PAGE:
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Year : 2021  |  Volume : 10  |  Issue : 8  |  Page : 2947-2951

Parenting style in a rapidly developing country: A report from the state of Qatar

1 Department of Pediatrics, Section of Academic General Pediatrics, Sidra Medicine; Department of Clinical Pediatrics, Weill- Cornell Medicine; Department of Pediatrics, Hamad Medical Corporation, Doha, Qatar
2 Department of Pediatrics, Hamad Medical Corporation; Department of Medical Education, Pediatric Residency Program, Hamad Medical Corporation, Doha, Qatar
3 Department of Pediatrics, Hamad Medical Corporation, Doha, Qatar
4 Department of Medical Education, Pediatric Residency Program, Hamad Medical Corporation, Doha, Qatar

Correspondence Address:
Dr. Faisal K Hadid
Department of Pediatrics, Hamad Medical Corporation, Doha - 3050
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Source of Support: None, Conflict of Interest: None

DOI: 10.4103/jfmpc.jfmpc_1462_20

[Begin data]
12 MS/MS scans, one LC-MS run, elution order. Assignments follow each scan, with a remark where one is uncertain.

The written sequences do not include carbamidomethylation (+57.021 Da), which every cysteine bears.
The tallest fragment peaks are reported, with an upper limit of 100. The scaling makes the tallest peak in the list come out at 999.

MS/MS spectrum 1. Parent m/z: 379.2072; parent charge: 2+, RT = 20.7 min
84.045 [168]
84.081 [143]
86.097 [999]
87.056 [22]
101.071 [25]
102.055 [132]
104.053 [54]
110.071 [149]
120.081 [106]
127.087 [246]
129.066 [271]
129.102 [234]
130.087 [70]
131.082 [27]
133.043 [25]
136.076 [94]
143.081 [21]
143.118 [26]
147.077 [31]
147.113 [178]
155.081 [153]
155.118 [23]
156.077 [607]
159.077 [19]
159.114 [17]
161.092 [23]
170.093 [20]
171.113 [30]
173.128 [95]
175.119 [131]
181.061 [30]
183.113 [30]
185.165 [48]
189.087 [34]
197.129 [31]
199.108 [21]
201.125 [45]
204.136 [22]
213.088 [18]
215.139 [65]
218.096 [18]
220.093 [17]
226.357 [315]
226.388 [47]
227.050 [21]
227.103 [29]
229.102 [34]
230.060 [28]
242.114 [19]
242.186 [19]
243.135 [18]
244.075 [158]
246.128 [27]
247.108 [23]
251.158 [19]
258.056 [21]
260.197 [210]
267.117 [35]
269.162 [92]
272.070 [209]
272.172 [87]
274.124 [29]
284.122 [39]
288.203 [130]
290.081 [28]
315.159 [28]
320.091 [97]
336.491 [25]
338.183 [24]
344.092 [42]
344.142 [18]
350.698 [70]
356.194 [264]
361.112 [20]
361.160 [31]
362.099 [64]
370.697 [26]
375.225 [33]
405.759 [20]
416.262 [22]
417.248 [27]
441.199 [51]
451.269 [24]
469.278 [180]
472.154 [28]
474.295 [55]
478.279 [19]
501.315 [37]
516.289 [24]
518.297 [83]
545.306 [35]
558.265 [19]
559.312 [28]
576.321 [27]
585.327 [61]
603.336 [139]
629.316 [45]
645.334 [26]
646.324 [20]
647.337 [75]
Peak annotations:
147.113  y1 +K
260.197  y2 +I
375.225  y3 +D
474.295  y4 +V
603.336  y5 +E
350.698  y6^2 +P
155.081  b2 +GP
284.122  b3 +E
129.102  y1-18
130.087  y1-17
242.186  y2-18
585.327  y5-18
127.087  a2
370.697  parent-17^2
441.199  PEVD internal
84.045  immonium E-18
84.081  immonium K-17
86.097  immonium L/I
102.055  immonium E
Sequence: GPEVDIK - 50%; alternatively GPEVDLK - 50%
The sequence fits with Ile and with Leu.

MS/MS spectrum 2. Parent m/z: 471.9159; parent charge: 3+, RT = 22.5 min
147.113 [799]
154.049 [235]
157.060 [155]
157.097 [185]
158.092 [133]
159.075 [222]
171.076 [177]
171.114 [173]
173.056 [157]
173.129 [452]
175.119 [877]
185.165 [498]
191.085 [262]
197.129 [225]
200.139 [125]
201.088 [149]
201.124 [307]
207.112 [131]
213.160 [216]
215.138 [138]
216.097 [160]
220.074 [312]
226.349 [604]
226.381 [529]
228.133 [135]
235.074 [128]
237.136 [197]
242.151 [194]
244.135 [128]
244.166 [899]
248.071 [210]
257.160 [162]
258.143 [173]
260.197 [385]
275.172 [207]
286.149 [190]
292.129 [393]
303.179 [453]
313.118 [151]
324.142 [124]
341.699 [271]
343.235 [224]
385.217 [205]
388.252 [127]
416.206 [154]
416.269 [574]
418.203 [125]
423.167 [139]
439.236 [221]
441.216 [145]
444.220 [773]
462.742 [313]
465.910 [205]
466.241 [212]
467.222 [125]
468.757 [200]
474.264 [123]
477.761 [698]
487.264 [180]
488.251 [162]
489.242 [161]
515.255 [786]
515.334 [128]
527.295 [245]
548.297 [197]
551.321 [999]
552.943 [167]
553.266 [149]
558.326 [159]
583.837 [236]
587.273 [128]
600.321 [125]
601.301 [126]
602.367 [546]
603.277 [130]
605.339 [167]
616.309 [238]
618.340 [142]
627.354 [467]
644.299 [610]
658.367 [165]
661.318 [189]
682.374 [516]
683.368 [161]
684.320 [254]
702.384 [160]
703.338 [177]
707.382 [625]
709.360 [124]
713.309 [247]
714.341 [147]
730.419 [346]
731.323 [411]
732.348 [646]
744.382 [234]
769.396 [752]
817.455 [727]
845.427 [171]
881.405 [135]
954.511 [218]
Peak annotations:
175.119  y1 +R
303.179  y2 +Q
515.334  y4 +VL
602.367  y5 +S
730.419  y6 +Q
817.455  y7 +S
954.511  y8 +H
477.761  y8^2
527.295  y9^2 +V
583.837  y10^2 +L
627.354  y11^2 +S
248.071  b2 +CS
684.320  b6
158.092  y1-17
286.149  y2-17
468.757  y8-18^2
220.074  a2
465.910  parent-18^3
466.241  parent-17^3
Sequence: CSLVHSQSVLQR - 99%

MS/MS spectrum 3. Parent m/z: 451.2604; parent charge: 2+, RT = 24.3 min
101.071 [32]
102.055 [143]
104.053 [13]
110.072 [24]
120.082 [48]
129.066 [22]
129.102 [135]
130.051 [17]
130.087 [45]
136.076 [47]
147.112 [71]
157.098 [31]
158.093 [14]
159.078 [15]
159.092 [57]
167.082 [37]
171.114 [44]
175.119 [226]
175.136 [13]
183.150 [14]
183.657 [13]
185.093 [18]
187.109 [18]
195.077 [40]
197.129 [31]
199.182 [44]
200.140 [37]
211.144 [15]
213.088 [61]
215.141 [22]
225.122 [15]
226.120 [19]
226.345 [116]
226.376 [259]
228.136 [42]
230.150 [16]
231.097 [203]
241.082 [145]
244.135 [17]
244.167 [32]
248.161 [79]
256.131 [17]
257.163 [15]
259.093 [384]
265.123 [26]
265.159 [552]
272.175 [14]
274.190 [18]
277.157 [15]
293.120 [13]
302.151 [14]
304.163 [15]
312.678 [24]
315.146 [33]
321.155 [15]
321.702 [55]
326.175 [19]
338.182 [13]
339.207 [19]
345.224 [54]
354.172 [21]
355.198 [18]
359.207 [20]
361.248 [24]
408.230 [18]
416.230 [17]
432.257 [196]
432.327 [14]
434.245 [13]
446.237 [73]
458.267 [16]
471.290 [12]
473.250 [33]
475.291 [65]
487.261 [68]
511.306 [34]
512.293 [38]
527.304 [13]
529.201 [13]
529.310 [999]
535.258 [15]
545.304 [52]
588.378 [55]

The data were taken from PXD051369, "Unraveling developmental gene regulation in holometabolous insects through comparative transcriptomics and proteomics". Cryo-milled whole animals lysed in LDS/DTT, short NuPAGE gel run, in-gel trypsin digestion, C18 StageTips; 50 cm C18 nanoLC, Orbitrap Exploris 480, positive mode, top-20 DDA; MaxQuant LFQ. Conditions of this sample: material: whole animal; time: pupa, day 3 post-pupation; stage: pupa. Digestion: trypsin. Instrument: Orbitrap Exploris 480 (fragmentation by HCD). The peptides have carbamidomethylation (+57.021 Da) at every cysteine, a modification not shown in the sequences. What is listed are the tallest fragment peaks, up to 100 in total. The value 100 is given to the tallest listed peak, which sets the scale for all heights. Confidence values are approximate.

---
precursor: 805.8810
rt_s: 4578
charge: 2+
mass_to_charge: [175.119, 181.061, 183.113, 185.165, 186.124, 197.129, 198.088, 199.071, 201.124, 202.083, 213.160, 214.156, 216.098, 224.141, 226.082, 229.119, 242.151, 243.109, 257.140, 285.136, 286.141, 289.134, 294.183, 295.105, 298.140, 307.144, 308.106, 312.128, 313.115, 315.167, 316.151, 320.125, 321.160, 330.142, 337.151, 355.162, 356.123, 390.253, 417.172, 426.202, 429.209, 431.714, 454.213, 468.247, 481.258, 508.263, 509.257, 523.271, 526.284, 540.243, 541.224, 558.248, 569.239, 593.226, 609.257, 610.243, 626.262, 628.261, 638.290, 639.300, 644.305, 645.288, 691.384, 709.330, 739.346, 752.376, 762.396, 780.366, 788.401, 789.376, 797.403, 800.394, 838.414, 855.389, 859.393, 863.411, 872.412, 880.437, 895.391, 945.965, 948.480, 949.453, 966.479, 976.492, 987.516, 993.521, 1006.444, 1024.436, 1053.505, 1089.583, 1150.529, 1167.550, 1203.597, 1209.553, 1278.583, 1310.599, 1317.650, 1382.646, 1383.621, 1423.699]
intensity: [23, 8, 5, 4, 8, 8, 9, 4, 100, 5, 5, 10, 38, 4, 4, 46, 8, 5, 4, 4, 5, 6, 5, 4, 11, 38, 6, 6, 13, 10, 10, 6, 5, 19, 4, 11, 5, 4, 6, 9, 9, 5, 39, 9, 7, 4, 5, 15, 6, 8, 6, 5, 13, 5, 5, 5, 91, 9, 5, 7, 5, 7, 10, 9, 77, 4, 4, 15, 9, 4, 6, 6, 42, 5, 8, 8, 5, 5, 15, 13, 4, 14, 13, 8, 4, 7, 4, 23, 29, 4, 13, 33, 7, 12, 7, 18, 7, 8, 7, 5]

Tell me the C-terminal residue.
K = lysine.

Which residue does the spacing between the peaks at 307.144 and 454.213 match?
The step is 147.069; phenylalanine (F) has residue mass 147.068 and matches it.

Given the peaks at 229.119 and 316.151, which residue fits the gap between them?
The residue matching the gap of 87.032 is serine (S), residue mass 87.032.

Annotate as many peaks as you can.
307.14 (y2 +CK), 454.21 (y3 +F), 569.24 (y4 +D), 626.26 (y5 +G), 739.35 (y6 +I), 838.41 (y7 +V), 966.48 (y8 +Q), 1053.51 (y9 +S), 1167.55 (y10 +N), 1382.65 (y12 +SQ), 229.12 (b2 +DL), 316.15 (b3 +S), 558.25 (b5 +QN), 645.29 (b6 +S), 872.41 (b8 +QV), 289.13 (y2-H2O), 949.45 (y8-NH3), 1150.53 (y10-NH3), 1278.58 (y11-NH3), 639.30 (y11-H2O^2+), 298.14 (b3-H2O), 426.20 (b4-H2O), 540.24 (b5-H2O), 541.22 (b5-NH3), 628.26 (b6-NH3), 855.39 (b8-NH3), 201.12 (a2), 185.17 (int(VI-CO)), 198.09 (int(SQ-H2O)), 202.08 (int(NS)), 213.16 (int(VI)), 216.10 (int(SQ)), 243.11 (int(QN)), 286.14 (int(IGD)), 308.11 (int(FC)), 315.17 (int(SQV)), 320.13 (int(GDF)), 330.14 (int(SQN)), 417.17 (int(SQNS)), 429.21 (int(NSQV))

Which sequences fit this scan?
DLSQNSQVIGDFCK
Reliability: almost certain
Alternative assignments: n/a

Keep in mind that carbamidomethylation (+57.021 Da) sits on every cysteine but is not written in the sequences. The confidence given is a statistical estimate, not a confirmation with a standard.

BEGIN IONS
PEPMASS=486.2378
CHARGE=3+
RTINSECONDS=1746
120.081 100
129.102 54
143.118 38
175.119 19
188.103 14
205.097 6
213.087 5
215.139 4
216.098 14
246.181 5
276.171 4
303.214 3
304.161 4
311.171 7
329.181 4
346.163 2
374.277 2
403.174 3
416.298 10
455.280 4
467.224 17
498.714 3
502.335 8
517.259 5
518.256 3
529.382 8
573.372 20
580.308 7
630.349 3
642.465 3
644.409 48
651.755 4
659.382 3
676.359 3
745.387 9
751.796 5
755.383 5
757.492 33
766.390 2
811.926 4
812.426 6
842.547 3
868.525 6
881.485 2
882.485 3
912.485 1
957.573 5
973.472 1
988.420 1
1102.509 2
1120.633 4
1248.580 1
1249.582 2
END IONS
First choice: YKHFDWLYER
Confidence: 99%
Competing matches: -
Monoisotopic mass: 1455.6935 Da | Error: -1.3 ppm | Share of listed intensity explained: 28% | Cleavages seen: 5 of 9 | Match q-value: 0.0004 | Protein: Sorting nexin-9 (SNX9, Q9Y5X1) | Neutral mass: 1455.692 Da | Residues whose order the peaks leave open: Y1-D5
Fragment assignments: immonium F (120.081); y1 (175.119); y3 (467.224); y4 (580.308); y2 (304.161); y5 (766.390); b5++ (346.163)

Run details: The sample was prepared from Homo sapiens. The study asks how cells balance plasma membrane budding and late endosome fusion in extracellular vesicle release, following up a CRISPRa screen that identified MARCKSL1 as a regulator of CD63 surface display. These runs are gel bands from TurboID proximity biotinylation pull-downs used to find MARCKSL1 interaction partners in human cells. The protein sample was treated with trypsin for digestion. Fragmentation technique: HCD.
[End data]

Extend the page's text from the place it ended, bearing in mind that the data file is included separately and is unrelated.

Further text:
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Objective: To investigate the different styles of parenting in the State of Qatar, a country that is considered a cosmopolitan hub with rapid development. Materials and Methods: A cross-sectional study was conducted at Sidra Medicine, the only tertiary pediatric hospital in Qatar. Parents of children 3–14 years old were offered a questionnaire. Results: A total of 114 questionnaires were completed (response rate = 95%). Approximately 65% of parents were between 30 and 39 years of age. Almost 90% of parents state that they are confident of their parenting ability. More than 90% of the participating parents stated that they are responsive to their child's feeling and needs, give comfort and understanding when their child is upset, praise their child when well-behaved, give reasons why rules should be followed, help children understand the impact of their behavior, explain consequences of bad behavior, take into account their child's desire before asking him/her to do something, encourage their child to freely express him/herself when disagreeing with his/her parents, and show respect to their child's opinion. However, 60% of parents sometimes scold, yell, and criticize their child when he/she misbehaves but less than 50% of them use threats as a consequence with little or no justification. Furthermore, two-thirds of parents give consequences by putting their child off somewhere with little or no explanation. Moreover, one in four participants gives in to their child when he/she causes a commotion about something, threatens their child with consequences more often than actually giving them, and states consequences to their child and do not actually do them. Conclusion: Residents in Qatar have a mixed type of parental style (authoritative, authoritarian, and permissive). This study will guide us to raise the awareness about the types of parenting style in Qatar, in order to provide professional parenting counseling taking into consideration the cultural background.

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